SANTIAGO – President Sebastián Piñera presented on Sunday, July 5, a plan to help the Chilean middle class through the current economic crisis. With a package worth USD$1.5 billion, this group can obtain benefits for their rent and mortgages. Opposition sectors condemn the plan, saying it is likely to increase the already high amounts of debt Chilean middle class struggles with.
President Sebastián Piñera presented a package on Sunday, July 5, stating that it “will mean aid and relief for more than a million families in Chile. The USD$1.5-billion package consists of four programs that middle-class Chileans can choose during the economic crisis the country is facing.
The first program is what the State calls “Covid soft loans.” The loans, administered by the state, have a zero-interest rate, and are meant to support a group of 600,000 entrepreneurs and unemployed people in Chile. The credits will cover up to 70 percent of lost income, will be granted for a period of four months, with a total maximum of USD$3,200. After a grace period of one year, the loans must, depending on the recovered income, be paid back in three years.
Chileans benefiting from the plan can also split their mortgage dividends through an agreement with the bank and with the State as guarantor. According to this second program in the emergency package, first-time mortgage borrowers who have lost a significant amount of income and who are not eligible for other government support programs can defer payment of their mortgages for up to six months.
Some lower-middle-class families in Chile can also benefit from a rent subsidy program – specifically, those who have lost 30 percent or more of their income and who were not eligible for the Emergency Family Income program which provided families with a monthly bonus for three months. This third program in the package, meant to support approximately 50,000 families, will consist of a monthly payment of USD$180 for families with rent under USD$500 per month.
The fourth part of the package focuses on students. State credit programs will be renewed to benefit over 760,000 students. Students can opt for the new program, with a preferential rate of 2 percent.
“More Burden on Back of Chilean Middle Class”
Opposition sectors decry the support package. They say it will increase by at least 70 percent the debt load on Chile’s middle-class families. President of the Party for Democracy Heraldo Muñoz said that “the solution should not be the indebtedness of an already over-indebted middle class.”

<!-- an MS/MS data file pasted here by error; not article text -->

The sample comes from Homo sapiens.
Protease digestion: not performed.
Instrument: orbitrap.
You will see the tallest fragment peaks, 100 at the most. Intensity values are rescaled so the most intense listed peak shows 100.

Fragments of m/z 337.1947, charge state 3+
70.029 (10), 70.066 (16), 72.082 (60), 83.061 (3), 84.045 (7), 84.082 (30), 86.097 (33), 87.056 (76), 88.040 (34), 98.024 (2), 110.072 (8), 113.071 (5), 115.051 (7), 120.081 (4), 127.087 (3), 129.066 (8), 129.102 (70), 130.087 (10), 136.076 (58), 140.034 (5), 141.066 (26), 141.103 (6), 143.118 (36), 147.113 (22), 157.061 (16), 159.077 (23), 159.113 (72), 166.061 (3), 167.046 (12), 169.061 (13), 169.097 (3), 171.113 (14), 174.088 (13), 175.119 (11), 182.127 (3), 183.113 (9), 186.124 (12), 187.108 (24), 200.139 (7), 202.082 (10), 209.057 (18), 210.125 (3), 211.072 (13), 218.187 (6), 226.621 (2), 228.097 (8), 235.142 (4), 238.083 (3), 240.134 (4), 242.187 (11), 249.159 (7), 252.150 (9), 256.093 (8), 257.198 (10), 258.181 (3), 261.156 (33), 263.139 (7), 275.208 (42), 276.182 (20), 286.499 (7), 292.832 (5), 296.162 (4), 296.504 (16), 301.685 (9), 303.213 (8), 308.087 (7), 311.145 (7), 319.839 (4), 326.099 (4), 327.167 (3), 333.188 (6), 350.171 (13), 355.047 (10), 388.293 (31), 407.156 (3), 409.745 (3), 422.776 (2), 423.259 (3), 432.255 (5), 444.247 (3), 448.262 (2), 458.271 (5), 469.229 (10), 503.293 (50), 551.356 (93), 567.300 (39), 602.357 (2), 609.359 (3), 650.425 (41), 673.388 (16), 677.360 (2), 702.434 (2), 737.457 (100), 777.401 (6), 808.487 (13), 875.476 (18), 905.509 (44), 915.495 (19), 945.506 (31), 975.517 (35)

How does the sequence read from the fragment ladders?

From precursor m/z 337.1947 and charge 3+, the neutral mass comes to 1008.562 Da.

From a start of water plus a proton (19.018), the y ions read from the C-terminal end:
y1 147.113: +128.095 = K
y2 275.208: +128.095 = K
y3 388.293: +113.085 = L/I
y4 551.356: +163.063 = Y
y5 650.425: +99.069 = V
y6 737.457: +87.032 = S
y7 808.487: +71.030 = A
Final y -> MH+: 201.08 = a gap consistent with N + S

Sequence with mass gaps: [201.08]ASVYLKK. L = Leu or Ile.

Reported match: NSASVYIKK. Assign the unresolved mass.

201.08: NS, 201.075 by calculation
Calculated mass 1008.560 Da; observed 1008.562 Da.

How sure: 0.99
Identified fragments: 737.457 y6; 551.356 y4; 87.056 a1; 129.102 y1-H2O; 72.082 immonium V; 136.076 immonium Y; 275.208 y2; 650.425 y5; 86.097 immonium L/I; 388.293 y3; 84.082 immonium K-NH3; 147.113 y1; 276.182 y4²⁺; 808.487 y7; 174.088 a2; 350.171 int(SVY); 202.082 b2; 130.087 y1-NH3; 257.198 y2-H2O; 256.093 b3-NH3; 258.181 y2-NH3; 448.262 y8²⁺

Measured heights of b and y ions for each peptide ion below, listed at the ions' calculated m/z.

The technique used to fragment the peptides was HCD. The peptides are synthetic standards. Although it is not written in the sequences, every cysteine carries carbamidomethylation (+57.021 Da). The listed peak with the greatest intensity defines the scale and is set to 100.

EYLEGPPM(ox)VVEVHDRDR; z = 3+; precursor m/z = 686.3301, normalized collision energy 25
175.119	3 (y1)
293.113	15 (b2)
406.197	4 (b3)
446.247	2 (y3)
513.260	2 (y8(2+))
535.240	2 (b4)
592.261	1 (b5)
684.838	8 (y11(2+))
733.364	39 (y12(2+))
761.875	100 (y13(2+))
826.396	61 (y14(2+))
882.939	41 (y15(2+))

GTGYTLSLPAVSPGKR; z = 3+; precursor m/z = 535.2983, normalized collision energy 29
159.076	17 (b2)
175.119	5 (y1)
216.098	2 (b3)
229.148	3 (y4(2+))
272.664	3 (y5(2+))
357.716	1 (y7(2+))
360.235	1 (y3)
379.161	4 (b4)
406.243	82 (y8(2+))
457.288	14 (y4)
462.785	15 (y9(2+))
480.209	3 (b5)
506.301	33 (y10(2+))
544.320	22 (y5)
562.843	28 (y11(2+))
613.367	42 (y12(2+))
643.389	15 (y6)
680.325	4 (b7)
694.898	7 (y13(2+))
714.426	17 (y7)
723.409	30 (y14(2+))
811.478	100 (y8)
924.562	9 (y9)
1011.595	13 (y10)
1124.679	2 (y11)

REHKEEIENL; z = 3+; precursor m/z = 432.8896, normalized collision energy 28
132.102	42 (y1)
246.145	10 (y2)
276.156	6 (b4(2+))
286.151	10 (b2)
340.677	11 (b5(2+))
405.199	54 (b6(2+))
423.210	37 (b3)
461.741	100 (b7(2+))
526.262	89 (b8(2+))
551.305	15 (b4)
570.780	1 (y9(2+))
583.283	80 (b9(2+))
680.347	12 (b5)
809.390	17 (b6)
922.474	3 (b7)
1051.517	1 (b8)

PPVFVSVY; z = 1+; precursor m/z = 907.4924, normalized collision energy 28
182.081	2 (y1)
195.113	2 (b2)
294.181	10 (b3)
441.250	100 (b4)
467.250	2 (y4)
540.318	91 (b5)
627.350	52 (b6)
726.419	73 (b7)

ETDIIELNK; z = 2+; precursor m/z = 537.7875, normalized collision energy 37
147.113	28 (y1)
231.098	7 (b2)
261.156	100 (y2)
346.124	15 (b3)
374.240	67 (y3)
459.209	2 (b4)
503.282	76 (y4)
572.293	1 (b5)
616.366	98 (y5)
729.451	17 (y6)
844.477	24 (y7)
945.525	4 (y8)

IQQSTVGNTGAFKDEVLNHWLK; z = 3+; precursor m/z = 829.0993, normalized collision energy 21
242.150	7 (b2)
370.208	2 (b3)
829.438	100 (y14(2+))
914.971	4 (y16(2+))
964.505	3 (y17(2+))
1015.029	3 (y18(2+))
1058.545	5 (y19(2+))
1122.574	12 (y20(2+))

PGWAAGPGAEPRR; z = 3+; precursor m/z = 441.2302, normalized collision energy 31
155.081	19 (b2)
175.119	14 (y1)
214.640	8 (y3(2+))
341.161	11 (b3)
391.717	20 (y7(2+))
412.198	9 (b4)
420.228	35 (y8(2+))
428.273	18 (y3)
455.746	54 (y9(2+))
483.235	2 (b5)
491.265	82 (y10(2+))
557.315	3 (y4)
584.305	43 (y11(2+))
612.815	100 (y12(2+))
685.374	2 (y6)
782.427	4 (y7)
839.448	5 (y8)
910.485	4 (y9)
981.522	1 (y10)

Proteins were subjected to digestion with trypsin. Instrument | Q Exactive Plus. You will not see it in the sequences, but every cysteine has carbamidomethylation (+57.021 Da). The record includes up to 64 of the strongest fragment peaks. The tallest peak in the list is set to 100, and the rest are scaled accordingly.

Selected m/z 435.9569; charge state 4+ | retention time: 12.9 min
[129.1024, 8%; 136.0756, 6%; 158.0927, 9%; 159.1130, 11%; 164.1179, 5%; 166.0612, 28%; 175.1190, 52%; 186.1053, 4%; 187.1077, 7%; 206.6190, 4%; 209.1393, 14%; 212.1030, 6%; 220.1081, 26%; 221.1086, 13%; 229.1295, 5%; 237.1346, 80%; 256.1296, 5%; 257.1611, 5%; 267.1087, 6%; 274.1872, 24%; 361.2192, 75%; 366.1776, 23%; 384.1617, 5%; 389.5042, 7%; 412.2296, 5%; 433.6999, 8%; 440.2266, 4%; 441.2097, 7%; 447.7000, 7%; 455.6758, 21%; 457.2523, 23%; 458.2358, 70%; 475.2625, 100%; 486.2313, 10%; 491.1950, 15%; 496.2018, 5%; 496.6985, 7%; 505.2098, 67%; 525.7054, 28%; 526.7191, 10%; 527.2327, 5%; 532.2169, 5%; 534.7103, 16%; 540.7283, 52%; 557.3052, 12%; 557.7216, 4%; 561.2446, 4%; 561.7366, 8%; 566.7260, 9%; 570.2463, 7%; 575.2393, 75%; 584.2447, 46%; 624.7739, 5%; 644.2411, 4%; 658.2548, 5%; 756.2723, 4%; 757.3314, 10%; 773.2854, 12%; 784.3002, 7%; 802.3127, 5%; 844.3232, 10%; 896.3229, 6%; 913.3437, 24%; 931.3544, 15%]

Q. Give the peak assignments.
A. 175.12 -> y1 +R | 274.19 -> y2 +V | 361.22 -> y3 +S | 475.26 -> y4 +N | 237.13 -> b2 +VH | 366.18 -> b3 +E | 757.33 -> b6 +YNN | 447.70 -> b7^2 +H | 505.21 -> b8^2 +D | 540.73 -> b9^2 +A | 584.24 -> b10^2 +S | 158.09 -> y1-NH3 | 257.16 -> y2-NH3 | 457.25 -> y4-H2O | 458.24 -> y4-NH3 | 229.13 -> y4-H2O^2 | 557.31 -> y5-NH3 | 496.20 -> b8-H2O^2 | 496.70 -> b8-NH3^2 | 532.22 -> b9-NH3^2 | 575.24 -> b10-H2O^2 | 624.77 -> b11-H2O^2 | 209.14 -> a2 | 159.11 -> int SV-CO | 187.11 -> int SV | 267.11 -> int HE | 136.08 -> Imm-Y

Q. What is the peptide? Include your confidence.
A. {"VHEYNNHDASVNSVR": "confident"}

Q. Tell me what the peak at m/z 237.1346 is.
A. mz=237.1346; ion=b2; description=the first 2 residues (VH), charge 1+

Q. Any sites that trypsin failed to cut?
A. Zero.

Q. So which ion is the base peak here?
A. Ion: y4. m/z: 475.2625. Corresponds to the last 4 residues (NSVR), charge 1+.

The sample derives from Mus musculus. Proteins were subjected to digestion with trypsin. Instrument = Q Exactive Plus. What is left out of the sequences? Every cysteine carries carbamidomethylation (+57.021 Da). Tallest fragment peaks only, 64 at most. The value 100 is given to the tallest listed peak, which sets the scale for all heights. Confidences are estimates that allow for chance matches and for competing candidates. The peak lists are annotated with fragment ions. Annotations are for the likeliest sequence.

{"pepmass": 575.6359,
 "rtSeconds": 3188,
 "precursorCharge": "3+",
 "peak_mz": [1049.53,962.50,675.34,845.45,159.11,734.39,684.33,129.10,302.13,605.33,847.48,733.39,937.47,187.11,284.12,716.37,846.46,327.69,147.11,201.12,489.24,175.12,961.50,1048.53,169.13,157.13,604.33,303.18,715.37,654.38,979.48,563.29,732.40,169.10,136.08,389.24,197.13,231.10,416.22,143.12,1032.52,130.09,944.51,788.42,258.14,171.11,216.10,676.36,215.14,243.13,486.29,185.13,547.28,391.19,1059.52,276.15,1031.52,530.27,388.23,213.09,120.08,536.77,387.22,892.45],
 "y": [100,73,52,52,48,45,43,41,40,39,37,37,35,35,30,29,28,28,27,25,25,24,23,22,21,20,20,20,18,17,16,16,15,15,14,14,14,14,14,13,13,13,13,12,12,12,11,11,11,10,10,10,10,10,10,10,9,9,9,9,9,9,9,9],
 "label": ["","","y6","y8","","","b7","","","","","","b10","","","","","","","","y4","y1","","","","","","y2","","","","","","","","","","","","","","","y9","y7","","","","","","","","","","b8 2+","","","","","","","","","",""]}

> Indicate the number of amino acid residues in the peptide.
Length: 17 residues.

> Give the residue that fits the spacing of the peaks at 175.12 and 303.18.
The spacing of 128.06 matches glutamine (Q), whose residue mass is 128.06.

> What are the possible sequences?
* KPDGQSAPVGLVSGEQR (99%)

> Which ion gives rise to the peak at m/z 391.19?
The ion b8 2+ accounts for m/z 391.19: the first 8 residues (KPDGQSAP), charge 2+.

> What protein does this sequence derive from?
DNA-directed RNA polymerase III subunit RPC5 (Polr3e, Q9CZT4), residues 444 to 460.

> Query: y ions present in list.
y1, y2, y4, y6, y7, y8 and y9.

The president of Social Convergence Gael Yeomans said that “it is very unusual that the solution for the majority of Chile’s indebted people is more debt. The two most important pillars of this package with supposed ‘protection for the middle class’ are a loan and the extension of student credit, which will put more burden on the backs of Chilean families.”
Earlier emergency packages from the government were mostly aimed at lower-income families – those with a monthly income under USD$490. Those families constitute 34 percent of all Chilean households, while middle-class families in Chile, many of whom saw their standards of living rise in the last two decades upon a system of credit, make up more than half of the Chilean population. In fact, 70 percent of these families already live with debt they acquired on their climb up the socioeconomic ladder. With the large contraction of the Chilean economy during the health crisis, many of these families are now vulnerable and could easily fall back into poverty.
It is a scenario that according to the World Bank does not only affect Chile. In a prediction last week, it said that 53 million Latin Americans will see their incomes fall below the regional poverty line of USD$5.50 per day in 2020, while the IMF estimated economies in Latin America and the Caribbean will contract by 9.4 percent in 2020.
Editor-In-Chief Boris van der Spek is the founder of Chile Today. He worked in Colombia, Surinam and the Netherlands as reporter and works with international media during major events, like the social crisis, the elections and the Pope’s visit.